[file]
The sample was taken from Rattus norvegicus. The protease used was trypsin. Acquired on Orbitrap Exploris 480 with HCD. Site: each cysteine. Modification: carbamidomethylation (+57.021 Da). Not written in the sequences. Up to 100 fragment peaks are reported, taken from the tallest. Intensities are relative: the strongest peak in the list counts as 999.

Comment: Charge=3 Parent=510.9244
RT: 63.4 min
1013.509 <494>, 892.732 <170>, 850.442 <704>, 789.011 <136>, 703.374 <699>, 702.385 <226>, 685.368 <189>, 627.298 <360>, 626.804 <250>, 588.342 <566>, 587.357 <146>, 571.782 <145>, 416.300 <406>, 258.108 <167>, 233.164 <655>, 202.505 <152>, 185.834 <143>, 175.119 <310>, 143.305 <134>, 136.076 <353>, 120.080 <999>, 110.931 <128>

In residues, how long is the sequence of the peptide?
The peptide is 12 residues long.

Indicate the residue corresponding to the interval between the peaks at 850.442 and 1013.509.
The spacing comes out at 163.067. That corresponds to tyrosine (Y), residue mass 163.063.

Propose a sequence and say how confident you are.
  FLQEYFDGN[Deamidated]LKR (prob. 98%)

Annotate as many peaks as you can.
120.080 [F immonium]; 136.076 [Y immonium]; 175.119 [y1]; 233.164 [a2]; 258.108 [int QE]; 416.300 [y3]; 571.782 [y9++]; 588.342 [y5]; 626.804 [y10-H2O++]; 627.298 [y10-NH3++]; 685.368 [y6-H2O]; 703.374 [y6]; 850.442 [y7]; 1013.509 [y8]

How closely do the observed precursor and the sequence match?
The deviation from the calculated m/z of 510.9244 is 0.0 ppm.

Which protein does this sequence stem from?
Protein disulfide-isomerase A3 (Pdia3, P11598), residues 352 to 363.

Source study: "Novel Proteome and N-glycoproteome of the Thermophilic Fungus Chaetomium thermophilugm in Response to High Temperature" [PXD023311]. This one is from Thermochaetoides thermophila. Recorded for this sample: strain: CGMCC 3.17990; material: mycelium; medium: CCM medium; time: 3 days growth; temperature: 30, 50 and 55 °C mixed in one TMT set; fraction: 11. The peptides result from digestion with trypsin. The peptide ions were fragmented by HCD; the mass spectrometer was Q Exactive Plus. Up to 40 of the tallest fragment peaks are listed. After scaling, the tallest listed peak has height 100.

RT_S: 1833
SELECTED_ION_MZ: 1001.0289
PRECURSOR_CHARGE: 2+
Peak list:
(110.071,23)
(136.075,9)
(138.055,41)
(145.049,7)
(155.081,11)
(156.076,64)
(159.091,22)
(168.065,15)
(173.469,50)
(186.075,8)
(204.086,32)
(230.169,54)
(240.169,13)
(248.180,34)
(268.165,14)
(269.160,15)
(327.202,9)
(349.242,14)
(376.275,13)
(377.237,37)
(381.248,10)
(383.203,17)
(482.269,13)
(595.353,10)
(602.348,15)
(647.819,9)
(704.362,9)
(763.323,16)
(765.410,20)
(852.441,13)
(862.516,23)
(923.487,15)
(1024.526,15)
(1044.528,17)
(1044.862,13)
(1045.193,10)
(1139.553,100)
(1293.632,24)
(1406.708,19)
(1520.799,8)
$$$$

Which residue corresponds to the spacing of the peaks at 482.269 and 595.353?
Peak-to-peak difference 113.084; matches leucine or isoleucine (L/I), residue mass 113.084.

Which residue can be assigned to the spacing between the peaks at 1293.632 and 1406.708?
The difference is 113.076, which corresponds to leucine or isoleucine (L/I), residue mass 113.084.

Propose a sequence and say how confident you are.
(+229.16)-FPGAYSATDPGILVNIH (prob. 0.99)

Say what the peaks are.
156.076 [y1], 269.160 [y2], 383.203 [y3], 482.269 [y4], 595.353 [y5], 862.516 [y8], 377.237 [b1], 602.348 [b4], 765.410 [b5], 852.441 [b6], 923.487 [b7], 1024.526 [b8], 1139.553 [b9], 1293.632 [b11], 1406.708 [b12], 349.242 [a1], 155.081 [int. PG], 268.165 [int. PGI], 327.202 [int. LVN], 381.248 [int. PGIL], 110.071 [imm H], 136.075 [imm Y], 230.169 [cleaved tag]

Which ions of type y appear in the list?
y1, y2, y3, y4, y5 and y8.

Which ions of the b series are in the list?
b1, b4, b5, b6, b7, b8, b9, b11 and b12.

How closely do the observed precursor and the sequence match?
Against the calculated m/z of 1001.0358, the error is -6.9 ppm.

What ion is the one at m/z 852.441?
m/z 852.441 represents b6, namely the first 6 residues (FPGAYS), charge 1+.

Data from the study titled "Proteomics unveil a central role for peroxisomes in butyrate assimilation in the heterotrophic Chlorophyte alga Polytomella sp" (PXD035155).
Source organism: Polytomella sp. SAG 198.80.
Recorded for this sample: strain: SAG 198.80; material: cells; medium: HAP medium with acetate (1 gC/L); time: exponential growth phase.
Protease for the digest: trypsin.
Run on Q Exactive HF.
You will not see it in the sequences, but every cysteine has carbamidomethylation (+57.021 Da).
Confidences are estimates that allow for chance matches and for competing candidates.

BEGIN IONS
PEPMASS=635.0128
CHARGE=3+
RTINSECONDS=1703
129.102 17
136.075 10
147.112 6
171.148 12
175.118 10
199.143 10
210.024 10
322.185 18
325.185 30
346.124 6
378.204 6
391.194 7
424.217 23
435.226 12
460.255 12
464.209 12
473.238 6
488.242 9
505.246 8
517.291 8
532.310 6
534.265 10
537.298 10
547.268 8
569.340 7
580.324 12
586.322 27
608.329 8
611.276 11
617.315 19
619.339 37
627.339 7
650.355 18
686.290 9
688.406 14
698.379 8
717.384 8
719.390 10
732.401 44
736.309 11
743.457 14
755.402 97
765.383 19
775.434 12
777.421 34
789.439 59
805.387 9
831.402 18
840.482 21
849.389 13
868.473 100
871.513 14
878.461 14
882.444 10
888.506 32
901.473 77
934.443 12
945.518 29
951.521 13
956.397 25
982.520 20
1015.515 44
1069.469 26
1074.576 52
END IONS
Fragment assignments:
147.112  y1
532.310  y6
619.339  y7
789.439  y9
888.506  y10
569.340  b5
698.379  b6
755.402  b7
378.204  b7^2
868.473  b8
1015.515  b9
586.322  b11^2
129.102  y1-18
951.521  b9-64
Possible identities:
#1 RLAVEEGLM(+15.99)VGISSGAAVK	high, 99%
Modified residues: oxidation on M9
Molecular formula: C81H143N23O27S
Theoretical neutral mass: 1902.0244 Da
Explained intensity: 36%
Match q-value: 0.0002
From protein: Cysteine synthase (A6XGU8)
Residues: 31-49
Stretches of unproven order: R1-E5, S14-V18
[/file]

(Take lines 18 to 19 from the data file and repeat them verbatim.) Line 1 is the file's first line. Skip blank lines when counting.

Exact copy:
RT_S: 1833
SELECTED_ION_MZ: 1001.0289